Global positioning system (GPS) signal

From Computer Science Wiki

The Global Positioning System (GPS) is a satellite-based navigation system that provides location and time information in all weather conditions, anywhere on or near the Earth where there is an unobstructed line of sight to four or more GPS satellites.

Here's a simplified explanation of how it works:

  1. The GPS system consists of a network of around 30 satellites orbiting the Earth, controlled by a series of ground stations. These satellites are always transmitting signals down to the Earth.
  2. The signals that these satellites send out include information about the satellite's location and the precise time the signal was transmitted.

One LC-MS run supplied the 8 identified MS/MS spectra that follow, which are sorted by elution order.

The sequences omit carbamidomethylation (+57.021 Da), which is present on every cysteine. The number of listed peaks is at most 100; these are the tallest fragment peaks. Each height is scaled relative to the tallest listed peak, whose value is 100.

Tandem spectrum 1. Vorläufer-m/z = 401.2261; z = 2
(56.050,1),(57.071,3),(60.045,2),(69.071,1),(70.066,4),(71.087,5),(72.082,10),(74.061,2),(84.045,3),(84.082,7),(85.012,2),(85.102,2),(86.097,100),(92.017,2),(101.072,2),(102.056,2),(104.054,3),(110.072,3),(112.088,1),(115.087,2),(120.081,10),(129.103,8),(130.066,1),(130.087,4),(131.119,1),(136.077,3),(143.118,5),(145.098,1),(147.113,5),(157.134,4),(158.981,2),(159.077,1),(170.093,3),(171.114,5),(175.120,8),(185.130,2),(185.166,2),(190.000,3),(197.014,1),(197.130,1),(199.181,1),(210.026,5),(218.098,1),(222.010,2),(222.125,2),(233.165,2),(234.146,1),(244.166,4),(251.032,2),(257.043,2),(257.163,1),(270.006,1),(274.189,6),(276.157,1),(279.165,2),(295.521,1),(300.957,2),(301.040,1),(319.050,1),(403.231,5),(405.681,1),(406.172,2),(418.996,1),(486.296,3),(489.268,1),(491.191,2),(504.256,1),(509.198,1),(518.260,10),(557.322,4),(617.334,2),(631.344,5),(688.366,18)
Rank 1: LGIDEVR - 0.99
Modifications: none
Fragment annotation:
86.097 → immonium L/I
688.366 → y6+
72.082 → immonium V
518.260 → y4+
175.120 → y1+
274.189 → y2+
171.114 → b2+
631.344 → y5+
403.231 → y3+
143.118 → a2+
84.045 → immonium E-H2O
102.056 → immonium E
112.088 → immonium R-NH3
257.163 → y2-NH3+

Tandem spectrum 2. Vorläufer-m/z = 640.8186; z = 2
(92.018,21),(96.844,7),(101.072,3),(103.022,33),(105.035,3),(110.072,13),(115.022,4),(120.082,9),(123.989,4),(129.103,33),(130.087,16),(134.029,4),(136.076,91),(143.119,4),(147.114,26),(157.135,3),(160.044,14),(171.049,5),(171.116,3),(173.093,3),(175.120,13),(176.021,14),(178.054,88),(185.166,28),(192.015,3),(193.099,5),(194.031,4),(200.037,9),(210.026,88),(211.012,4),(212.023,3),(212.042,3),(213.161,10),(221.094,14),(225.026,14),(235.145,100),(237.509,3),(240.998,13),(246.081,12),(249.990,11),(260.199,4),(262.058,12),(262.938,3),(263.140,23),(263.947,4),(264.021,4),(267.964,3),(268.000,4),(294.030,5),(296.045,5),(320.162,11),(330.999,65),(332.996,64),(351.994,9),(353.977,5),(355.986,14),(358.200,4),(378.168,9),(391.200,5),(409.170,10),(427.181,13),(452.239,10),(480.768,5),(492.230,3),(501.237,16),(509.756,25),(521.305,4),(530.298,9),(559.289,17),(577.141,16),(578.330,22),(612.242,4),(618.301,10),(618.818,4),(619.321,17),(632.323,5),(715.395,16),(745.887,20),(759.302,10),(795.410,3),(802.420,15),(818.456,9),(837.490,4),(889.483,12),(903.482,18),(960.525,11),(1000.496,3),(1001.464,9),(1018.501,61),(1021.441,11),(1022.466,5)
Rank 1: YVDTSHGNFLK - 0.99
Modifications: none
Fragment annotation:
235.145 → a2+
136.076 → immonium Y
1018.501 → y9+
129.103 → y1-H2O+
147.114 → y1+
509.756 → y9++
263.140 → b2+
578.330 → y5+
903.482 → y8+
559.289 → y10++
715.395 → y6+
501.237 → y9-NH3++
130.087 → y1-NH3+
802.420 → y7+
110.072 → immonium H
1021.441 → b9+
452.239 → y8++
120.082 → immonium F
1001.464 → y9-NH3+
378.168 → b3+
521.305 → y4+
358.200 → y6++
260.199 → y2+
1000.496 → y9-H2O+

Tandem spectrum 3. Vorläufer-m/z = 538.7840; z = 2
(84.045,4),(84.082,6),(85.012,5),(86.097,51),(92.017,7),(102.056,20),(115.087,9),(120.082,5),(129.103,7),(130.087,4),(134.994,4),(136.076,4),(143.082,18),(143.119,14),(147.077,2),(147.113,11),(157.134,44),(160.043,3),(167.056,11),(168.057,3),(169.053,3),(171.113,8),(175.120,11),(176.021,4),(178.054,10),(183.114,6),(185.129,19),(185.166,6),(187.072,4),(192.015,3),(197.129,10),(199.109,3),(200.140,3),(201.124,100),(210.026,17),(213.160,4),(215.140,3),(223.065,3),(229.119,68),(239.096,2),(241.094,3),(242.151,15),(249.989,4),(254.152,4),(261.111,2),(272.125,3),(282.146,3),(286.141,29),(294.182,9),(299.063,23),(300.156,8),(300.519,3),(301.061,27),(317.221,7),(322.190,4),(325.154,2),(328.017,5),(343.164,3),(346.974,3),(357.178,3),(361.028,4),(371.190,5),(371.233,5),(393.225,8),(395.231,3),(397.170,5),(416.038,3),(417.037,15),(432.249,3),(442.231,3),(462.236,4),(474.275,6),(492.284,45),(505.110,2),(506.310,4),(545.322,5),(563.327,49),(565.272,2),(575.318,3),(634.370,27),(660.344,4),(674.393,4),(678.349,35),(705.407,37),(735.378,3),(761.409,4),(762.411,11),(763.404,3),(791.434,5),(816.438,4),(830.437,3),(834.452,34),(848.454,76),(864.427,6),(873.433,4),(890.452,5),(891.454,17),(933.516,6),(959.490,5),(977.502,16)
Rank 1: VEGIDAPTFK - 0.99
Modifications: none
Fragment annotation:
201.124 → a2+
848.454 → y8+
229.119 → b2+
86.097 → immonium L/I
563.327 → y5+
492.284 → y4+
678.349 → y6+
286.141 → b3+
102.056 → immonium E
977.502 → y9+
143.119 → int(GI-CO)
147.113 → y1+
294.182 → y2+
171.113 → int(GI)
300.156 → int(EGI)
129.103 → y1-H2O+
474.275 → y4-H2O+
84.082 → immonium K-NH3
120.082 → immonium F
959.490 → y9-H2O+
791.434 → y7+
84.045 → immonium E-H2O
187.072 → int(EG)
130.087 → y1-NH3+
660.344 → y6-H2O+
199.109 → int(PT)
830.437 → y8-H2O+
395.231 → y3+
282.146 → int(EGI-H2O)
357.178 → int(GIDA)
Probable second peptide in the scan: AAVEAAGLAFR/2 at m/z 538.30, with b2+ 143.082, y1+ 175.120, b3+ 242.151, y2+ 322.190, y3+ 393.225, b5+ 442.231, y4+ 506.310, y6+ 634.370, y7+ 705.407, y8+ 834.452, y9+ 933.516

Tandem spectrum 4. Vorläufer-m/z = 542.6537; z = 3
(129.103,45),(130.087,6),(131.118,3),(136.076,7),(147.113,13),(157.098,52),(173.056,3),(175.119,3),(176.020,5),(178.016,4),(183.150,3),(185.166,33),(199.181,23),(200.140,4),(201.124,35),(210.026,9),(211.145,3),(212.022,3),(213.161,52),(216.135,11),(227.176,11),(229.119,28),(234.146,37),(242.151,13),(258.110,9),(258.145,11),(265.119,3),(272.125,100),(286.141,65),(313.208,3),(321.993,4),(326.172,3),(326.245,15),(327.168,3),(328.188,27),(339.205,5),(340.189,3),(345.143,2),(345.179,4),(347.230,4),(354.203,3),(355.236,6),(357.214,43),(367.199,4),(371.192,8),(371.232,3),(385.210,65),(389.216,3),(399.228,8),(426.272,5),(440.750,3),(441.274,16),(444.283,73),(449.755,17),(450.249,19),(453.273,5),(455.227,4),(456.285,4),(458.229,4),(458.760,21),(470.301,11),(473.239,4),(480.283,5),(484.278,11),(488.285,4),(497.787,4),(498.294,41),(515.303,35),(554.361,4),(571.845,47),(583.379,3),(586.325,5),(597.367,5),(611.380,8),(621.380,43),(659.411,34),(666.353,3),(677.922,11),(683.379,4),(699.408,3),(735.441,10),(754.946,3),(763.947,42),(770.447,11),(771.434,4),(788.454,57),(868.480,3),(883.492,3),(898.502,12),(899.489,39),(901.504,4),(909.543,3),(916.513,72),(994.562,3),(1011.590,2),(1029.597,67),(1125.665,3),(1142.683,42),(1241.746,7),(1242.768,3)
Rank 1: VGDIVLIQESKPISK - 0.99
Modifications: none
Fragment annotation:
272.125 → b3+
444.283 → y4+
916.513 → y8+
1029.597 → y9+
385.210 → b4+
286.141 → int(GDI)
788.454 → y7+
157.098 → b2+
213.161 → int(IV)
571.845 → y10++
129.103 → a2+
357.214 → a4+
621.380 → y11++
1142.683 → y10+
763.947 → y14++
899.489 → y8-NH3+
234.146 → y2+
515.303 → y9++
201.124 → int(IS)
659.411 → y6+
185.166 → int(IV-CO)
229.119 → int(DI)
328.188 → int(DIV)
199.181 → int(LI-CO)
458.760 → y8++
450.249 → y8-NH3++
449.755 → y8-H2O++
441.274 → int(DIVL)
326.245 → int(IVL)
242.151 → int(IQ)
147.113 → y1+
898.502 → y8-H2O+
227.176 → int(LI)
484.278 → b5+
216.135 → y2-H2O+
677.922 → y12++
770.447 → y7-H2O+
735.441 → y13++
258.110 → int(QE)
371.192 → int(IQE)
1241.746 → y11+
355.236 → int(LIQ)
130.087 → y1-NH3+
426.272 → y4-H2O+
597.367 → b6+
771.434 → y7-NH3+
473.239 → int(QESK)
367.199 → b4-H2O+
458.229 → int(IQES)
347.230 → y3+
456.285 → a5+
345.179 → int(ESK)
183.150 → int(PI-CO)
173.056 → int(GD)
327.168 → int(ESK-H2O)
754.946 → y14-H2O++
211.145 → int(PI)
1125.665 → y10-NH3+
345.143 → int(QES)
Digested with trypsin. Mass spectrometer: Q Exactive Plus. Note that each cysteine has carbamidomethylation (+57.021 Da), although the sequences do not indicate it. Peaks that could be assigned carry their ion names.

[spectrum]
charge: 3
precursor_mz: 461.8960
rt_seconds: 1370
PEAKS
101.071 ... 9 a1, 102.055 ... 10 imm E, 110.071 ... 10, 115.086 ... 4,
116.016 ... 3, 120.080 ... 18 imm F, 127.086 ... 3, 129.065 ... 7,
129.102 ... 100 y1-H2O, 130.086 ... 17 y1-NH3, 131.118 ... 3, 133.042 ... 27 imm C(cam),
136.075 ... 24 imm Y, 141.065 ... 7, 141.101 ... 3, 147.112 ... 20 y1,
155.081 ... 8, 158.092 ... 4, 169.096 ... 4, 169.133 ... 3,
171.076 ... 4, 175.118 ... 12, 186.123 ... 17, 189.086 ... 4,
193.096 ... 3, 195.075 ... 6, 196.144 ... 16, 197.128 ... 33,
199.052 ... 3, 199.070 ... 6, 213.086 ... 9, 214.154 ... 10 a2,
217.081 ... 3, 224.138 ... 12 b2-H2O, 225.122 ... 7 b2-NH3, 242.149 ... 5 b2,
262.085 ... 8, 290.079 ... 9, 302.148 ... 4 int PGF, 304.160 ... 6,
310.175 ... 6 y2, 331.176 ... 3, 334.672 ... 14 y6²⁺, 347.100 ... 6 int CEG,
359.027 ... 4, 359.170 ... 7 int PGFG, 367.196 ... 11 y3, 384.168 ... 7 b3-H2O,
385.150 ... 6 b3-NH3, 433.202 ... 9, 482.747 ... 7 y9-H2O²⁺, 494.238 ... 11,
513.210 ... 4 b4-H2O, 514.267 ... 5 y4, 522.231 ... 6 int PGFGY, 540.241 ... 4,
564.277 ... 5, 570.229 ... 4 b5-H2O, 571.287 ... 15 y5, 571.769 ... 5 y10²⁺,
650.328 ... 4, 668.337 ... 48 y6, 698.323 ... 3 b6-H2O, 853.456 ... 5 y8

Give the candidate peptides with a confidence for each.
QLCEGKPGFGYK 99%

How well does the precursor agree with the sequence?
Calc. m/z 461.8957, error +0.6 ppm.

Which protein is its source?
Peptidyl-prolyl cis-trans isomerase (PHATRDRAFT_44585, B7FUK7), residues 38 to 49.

3. A GPS receiver (like the one in your smartphone or a standalone GPS device) picks up these signals. It needs to pick up signals from at least four different satellites to accurately determine its location.
  4. The receiver calculates the time it took for each of these signals to arrive. Since the signals travel at the speed of light, this time can be converted into a distance, creating a sphere of possible locations.
  5. By intersecting these spheres from at least four different satellites, the receiver can determine its precise location on Earth. This is known as trilateration.

In the context of rescue robots, having a GPS signal can be immensely useful for navigation purposes. However, it's worth noting that GPS signals can be weak or unavailable indoors or in urban areas with tall buildings, known as urban canyons. This is why rescue robots often use a combination of GPS and other navigation methods like computer vision or lidar for effective operation.